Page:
06/10/2003 11:00PM

In hindsight, easy pickens


BOSTON - The Beyer Speed Figures dominated this year's Triple Crown. Unfortunately, as with too many key insights in handicapping, I didn't fully appreciate the obvious until a few hours after it was all over.

In terms of the Beyer Figures, this year's Derby preps produced three horses who stood out from the crowd. Empire Maker earned Beyers of 108 and 111 before the Derby. Ten Most Wanted ran a figure of 110 in the Illinois Derby. Funny Cide also earned a 110 in the Wood Memorial.

A few other challengers - Atswhatimtalknbout, Buddy Gil, Peace Rules - had recorded Beyers five or six points below the top three, but they all seemed to have peaked at that lower level and then regressed.

It seemed clear that one of the top three would win the Derby. Empire Maker and Ten Most Wanted were the most logical candidates to repeat a Beyer in the 110 range. They had earned their big Beyers with less draining efforts than had Funny Cide, so of the three, Funny Cide was the most likely to bounce in the Kentucky Derby. I picked Ten Most Wanted, and so, along with a bandwagonload of other so-called wise guys, I ended up backing the only one of the three who didn't run at all in the Derby.

As it turned out, all three horses actually ran worse at Churchill Downs - Ten Most Wanted because of an apparent back injury suffered at the start of the Derby; Empire Maker because of a slight hoof bruise that interrupted his training schedule and an overconfident wide ride by jockey Jerry Bailey; and Funny Cide because, despite an absolutely ideal trip, his Beyer Figure actually declined slightly from the Wood.

Empire Maker and Ten Most Wanted needed time to recover from their injuries and passed up the Preakness. So, out of the big-Beyer three, only Funny Cide showed up at Pimlico. Since he was coming off a perfect trip in the Derby, I couldn't pick him in the Preakness. But the field turned out to be extremely weak, with only Peace Rules as a realistic threat. You could hardly work up much enthusiasm for Peace Rules because his Beyer Figures of 105-104-105, while they showed remarkable consistency, offered little promise of any impending upward move. It turned out that Peace Rules was a spent force, and when he threw in the towel late on the far turn, it allowed Funny Cide to run away and hide, running solo against the clock. Under these ideal circumstances Funny Cide looked impressive indeed, earning a Beyer of 114.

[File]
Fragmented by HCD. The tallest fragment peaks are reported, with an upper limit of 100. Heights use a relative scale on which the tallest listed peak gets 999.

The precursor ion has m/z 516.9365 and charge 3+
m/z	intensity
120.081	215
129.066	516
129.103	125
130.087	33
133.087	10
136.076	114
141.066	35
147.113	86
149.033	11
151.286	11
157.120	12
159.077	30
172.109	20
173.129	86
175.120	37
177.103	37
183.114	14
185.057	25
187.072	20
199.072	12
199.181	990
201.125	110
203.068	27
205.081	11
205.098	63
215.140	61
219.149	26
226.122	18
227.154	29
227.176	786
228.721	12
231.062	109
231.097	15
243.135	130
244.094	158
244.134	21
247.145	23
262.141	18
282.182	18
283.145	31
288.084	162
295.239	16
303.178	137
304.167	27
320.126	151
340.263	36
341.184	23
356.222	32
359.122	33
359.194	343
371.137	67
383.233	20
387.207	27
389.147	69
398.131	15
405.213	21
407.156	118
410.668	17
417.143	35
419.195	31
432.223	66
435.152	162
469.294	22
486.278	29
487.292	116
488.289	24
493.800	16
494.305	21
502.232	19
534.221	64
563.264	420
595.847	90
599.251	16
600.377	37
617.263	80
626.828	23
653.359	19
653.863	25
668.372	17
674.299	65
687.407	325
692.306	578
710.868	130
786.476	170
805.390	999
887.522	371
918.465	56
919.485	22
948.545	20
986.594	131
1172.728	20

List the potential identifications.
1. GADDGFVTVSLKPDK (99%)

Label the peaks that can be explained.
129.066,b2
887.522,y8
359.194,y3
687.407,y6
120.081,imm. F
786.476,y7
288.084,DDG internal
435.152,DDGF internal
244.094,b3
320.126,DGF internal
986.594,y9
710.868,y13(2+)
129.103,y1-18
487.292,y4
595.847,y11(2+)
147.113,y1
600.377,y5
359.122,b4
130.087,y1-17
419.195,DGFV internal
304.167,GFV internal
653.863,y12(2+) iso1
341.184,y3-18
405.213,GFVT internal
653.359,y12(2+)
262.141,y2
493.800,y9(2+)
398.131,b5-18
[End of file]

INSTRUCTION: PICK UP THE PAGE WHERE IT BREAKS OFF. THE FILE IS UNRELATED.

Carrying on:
The Big Three all showed up for the final leg of the Triple Crown. Once again, you had to be skeptical of Funny Cide. He had now benefited from two perfect trips in a row, and the 1 1/2-mile distance of the Belmont looked like it might be beyond his best range. Historically, there's a consistent trend for big Preakness numbers to decline (often sharply) in the Belmont. But even if you assumed that Funny Cide's Beyer would drop somewhat, who could move up and make up the gap?

Supervisor was preposterous. Scrimshaw looked extremely unlikely. Dynever had shown enormous promise, but his highest Beyer was only 101. Ten Most Wanted certainly was capable, as his 110 in the Illinois Derby demonstrated. But that was his only big Beyer, and he would likely have to repeat that isolated effort in order to challenge in the Belmont.

That left the most logical horse, Empire Maker. Bred for the distance, trained by the hottest stakes trainer in the world, fully recovered from his hoof problems, with a convincing win over Funny Cide in the Wood, and already with Beyers of 108 and 111 - Empire Maker seemed to fit the bill. Aided by a brilliantly executed ride by Jerry Bailey, and some misjudgment by jockey Jose Santos trying to rein in an over-eager Funny Cide, Empire Maker rained on the Seabiscuit II celebration. Ten Most Wanted ran on gamely for second. Funny Cide held well enough for third. The Big Three finished one-two-three.

So the top three Beyers from the pre-Derby preps had swept through the Triple Crown. The Big Three had accounted for the exacta in the Derby, the winner in the Preakness, and the trifecta in the Belmont. Only Ten Most Wanted in the Derby failed to live up to expectations. Empire Maker moved back up to a 110 in the Belmont, Ten Most Wanted earned a 109, and Funny Cide ran a 104.

Fans of Funny Cide can certainly take solace in his Belmont effort. He raced at a distance that probably is not his best, on a rail that might have been a bit deep, and was slightly rank on a track that he might not have liked - and still hung on to earn a respectable Beyer of 104. Not a bad performance at all.

With the big-Beyer trio all headed for Saratoga, and with the possible addition of Atswhatimtalknbout, Dynever, and some later-bloomers - the Travers could truly be a race to remember.